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Playlists for Android car stereo head unit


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I recently changed my factory car stereo for an Android head unit. I am brand new to Poweramp BTW. I installed Poweramp and have been playing around with it. My iPod worked with my old stereo but not with the one so I am looking to and my music library and build new playlists. The new stereo has a USB drive so I put some songs on it and had Poweramp scan for them. It worked fine. All songs, artwork, etc were perfect. Now, I want to create playlists and looking for the best way. Ideally, I'd like use at least 10,000 songs but possibly thousands more if it's not a too time-consuming process. Does anyone know the best way to go about this? I'm not using my phone, I can't add additional memory to hold all of the music. Is there a way to create playlists on a PC and move them over? I'm thinking possibly create some M3U files (MediaMonkey/WMP/?) and adding the tracks to a flash drive, then insert flash drive to the radio and scan. Or, I have the playlists already made in iTunes, is there a way to easily copy them over?  I searched and couldn't find any help. If this has already been asked and answered, can you point me to the post?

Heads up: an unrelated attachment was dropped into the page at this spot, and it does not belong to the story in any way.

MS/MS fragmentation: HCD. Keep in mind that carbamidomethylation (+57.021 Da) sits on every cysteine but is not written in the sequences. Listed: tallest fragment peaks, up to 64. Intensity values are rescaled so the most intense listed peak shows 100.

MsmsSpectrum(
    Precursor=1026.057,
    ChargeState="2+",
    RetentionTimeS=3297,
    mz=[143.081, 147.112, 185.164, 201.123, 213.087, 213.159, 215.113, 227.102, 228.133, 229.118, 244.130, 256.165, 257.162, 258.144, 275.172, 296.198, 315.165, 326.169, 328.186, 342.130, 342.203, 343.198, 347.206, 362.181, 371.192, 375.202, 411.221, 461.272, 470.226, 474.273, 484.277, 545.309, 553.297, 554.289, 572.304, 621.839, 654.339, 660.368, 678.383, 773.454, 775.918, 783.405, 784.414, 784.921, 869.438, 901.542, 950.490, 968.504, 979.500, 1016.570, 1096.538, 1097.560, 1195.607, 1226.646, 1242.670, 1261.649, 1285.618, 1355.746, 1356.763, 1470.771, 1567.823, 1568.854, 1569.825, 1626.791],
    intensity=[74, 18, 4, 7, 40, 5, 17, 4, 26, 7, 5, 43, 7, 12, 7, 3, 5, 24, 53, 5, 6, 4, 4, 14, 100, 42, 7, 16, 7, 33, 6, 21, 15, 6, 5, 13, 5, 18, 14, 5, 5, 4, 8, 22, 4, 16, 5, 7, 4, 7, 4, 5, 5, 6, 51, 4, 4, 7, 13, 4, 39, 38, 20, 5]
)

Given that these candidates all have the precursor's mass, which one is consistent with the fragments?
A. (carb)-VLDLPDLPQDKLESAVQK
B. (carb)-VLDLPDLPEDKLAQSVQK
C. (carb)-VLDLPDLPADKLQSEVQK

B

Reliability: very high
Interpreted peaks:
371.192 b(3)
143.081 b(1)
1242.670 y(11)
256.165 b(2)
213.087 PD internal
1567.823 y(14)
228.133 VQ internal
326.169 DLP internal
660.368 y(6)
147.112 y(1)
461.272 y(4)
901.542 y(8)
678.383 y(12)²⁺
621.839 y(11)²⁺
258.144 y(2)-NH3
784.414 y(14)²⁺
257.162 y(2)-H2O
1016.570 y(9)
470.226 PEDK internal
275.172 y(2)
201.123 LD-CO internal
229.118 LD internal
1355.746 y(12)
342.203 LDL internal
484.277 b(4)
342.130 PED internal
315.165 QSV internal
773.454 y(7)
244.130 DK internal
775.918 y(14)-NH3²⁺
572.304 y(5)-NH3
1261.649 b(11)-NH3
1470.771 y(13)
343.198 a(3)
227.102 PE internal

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Yes, Poweramp can read M3U playlists created on other devices.

Obviously the root path details will no longer match with your PC (for example "C:\Users\yourname\Music\..." would never be resolved on an Android device) so Poweramp uses just the final part of the path to try to marry the songs referenced in the playlist file with the local entries in its music database.

So as long as the audio filename is exactly the same as on your PC, and it's contained within the same named subfolder PA should be happy. Just copy an M3U playlist file from your PC to somewhere in the music folders on your Android device and let PA scan it.

iTunes playlists might be a little harder to transfer as first you'd need to export them as M3U files, and then make sure the folder structure on your Android device is the same layout as on the PC - at least as far as the final folder names go anyway. And iTunes does tend to invent its own hierarchies.

M3U playlists are plain text by the way, so you can load them into a text editor to check they look correct.

This thread discusses the same thing you are trying to do. A few red herrings in there (TL;DR - the user's syncing software was creating extra nested album folder names which weren't quoted in the M3U file paths) but the general principle and info on directory structures and file formats is still useful. 

See also the Playlists section in this FAQ:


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